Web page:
Monitoring of backend networks in addition to the statistics gathered from advanced 2-way CPEs (Customer Premises Equipment) employing DOCSIS provides metrics on the entire cable network. When this monitoring end-to-end paradigm is applied to the MSO's network, the 100% uptime required by today's demanding customer can be better realized.
Those skilled in the art will recognize, upon consideration of the above teachings, that certain of the above exemplary embodiments are based upon use of a programmed processor. However, the invention is not limited to such exemplary embodiments, since other embodiments could be implemented using hardware component equivalents such as special purpose hardware and/or dedicated processors. Similarly, general purpose computers, microprocessor based computers, micro-controllers, optical computers, analog computers, dedicated processors, application specific circuits and/or dedicated hard wired logic may be used to construct alternative equivalent embodiments.
Those skilled in the art will appreciate, upon consideration of the above teachings, that the program operations and processes and associated data used to implement certain of the embodiments described above can be implemented using disc storage as well as other forms of storage such as for example Read Only Memory (ROM) devices, Random Access Memory (RAM) devices, network memory devices, optical storage elements, magnetic storage elements, magneto-optical storage elements, flash memory, core memory and/or other equivalent volatile and non-volatile storage technologies without departing from certain embodiments of the present invention. Such alternative storage devices should be considered equivalents.
Certain embodiments described herein, are or may be implemented using a programmed processor executing programming instructions that are broadly described above in flow chart form that can be stored on any suitable electronic or computer readable storage medium and/or can be transmitted over any suitable electronic communication medium. However, those skilled in the art will appreciate, upon consideration of the present teaching, that the processes described above can be implemented in any number of variations and in many suitable programming languages without departing from embodiments of the present invention. For example, the order of certain operations carried out can often be varied, additional operations can be added or operations can be deleted without departing from certain embodiments of the invention. Error trapping can be added and/or enhanced and variations can be made in user interface and information presentation without departing from certain embodiments of the present invention. Such variations are contemplated and considered equivalent.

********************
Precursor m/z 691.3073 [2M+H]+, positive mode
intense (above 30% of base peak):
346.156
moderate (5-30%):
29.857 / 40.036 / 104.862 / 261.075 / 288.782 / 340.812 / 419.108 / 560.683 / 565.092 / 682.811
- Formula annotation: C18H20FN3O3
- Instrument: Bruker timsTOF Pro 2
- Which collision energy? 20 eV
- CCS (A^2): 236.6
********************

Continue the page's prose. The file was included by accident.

Software and/or firmware embodiments may be implemented using a programmed processor executing programming instructions that in certain instances are broadly described above in flow chart form that can be stored on any suitable electronic or computer readable storage medium (such as, for example, disc storage, Read Only Memory (ROM) devices, Random Access Memory (RAM) devices, network memory devices, optical storage elements, magnetic storage elements, magneto-optical storage elements, flash memory, core memory and/or other equivalent volatile and non-volatile storage technologies) and/or can be transmitted over any suitable electronic communication medium. However, those skilled in the art will appreciate, upon consideration of the present teaching, that the processes described above can be implemented in any number of variations and in many suitable programming languages without departing from embodiments of the present invention. For example, the order of certain operations carried out can often be varied, additional operations can be added or operations can be deleted without departing from certain embodiments of the invention. Error trapping can be added and/or enhanced and variations can be made in user interface and information presentation without departing from certain embodiments of the present invention. Such variations are contemplated and considered equivalent.
While certain illustrative embodiments have been described, it is evident that many alternatives, modifications, permutations and variations will become apparent to those skilled in the art in light of the foregoing description.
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|U.S. Classification||725/107, 348/E07.07, 348/E17.003, 725/125, 348/192, 348/E17.001, 725/124|
|International Classification||H04N7/173, H04N17/00|
|Cooperative Classification||H04N17/004, H04N7/17309, H04N21/2404, H04N21/6582, H04N21/6543, Y10S705/901, H04N21/47202, H04N17/00|
|European Classification||H04N21/24E, H04N21/6543, H04N21/472D, H04N21/658S, H04N17/00, H04N7/173B|
|Jan 18, 2005||AS||Assignment|
Owner name: SONY ELECTRONICS INC., NEW JERSEY
Free format text: ASSIGNMENT OF ASSIGNORS INTEREST;ASSIGNORS:SADJA, ARAN LONDON;HOLCOMB, ERIC JAMES;PEDLOW JR., LEO M.;REEL/FRAME:016197/0498;SIGNING DATES FROM 20050107 TO 20050114
Owner name: SONY CORPORATION, JAPAN
Free format text: ASSIGNMENT OF ASSIGNORS INTEREST;ASSIGNORS:SADJA, ARAN LONDON;HOLCOMB, ERIC JAMES;PEDLOW JR., LEO M.;REEL/FRAME:016197/0498;SIGNING DATES FROM 20050107 TO 20050114
|Oct 3, 2014||REMI||Maintenance fee reminder mailed|
|Feb 22, 2015||LAPS||Lapse for failure to pay maintenance fees|
|Apr 14, 2015||FP||Expired due to failure to pay maintenance fee|
Effective date: 20150222